This activity enables you to loosen up the atmosphere, activate your students and train them in the use of the Zoom functions.
Ask the students to turn off the video and turn on their microphones. Tell them to count to three, turn the video back on and all shout loud and clear; HELLO, EVERYONE!
The aim of checking in is to activate all of your students at the very start, either by asking each of them to speak in turn, or by using the chat function. This can be done simply and informally using questions or remarks such as;
- Where are you sitting?
- What did you have for breakfast/lunch?
- Share something surprising about yourself.
- What have you been reading/watching recently?
Don’t be afraid to activate the chat function while you are giving information. This link offers you some suggestions for checking in questions.
Where are you?
Use Zoom’s Collaborative Annotation functions and ask the students to stamp their location on the map. This activity will get everyone involved and provide information about where the students are located. It is also a fun way of getting the lesson started. Perhaps there is a student living in Italy about whom you had no previous knowledge?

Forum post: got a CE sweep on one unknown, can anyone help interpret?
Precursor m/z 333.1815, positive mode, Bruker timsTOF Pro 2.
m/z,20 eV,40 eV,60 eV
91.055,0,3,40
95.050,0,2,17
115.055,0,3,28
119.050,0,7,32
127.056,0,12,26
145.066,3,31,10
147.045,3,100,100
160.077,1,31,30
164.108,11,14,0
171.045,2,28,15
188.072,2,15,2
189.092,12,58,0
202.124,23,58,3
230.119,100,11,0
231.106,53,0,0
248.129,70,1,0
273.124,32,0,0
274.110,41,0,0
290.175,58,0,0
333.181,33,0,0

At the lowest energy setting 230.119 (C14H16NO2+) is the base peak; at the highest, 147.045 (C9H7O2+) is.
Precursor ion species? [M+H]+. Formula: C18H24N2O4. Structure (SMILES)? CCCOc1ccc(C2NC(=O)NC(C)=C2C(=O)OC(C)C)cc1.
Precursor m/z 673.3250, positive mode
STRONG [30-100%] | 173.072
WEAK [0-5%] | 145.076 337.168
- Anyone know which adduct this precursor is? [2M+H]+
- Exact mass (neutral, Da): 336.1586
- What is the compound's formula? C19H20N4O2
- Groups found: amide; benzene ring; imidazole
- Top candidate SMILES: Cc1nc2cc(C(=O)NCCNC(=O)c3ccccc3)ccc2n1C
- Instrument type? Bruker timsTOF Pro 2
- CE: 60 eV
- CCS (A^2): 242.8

You can use Zoom’s Annotate function. Share the display containing the picture and ask the students to find the green field with ‘you are viewing XXX’s screen’. Click on view options and select annotate and stamps.
An alternative is to use ‘Pin on Image’ type questions available in Mentimeter. <LINK TO A BLOG ARTICLE OR THE MENTIMETER RESOURCE PAGE>
This stamping function works on many different kinds of images. Here are some examples:
As an alternative to ‘Annotate’, you can use the Zoom function ‘Raise Hand’. Remember to explain clearly to your students where they can find the function, and then ask them to ‘Raise Hand’ if they recognise themselves in the description in the image.
Now you can ask a question to one of those who has clicked on ‘Raise Hand’, and the lesson can begin.
Remember during the lesson to invite your students to reflect and comment on what is displayed on the screen. This is a safe and simple way of getting your students involved. You can also use these functions to encourage students to reflect on topics that they encounter during the lesson.